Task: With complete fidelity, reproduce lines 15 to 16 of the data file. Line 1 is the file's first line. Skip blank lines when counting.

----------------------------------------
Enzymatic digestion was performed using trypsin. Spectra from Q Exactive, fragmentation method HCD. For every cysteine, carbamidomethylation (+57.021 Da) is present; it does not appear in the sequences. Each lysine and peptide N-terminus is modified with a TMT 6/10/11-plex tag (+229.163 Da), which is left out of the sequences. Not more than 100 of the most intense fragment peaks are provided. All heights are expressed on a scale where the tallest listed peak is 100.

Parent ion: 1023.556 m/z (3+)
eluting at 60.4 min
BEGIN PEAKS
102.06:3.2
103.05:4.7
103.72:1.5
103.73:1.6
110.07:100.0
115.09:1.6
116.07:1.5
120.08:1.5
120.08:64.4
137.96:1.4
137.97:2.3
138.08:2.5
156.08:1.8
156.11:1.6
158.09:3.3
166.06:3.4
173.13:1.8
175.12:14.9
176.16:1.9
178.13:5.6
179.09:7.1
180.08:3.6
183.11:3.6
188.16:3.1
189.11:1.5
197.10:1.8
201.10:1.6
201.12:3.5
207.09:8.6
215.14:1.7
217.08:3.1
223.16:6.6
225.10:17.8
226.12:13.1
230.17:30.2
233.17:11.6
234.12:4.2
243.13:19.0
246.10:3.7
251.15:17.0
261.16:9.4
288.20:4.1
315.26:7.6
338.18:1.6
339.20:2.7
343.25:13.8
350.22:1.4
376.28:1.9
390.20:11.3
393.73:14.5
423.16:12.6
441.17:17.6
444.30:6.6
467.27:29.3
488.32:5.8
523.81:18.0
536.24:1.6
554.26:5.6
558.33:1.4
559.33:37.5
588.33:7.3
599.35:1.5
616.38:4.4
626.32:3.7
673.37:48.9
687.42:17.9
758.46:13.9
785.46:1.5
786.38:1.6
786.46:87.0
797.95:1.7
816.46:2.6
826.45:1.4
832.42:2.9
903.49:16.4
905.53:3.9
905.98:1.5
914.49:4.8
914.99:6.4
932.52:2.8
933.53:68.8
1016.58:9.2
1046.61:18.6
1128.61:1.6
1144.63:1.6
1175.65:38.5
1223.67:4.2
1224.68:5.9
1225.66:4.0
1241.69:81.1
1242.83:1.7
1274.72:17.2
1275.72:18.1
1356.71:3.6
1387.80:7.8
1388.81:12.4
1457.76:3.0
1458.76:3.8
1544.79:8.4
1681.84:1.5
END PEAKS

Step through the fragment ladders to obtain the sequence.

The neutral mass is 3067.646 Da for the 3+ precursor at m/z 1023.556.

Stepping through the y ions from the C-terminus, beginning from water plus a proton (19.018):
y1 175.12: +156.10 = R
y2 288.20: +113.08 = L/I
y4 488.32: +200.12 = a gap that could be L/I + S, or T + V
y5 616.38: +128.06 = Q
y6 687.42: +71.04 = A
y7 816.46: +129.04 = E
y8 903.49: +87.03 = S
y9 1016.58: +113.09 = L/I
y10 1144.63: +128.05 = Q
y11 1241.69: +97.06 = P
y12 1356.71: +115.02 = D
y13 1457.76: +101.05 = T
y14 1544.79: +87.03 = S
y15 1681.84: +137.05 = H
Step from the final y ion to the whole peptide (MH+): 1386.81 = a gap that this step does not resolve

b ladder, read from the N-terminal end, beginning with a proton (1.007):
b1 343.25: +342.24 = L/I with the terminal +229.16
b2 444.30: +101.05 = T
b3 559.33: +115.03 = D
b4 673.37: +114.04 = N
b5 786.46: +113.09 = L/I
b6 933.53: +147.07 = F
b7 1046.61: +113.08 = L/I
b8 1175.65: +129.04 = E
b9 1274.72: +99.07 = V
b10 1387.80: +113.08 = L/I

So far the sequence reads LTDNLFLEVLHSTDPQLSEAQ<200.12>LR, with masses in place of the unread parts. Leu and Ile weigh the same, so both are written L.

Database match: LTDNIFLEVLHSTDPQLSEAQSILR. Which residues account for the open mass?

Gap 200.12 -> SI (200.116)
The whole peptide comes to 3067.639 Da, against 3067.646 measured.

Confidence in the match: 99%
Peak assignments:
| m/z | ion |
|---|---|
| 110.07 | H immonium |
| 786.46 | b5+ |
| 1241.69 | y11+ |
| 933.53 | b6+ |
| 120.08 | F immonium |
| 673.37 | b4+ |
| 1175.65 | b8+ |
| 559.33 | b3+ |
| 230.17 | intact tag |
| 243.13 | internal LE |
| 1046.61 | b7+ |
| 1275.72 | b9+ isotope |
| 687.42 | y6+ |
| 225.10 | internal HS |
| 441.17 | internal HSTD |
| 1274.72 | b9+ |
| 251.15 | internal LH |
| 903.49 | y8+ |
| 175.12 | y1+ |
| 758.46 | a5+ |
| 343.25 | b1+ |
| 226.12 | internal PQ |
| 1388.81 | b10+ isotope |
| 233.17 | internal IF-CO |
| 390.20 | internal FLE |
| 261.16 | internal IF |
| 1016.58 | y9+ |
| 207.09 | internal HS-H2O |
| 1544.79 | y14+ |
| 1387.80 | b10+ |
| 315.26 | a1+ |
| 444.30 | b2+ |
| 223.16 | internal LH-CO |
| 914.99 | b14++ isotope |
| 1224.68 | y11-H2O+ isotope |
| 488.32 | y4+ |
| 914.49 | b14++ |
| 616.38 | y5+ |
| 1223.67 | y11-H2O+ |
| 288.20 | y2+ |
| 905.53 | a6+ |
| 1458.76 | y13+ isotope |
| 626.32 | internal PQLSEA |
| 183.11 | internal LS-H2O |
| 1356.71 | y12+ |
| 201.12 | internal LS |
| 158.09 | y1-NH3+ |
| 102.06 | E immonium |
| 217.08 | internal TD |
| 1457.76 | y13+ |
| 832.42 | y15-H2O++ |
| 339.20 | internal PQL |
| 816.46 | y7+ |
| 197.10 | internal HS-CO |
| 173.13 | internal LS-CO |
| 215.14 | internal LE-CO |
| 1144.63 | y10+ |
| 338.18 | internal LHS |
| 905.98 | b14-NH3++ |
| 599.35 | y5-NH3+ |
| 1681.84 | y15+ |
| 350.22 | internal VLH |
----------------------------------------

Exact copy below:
137.97:2.3
138.08:2.5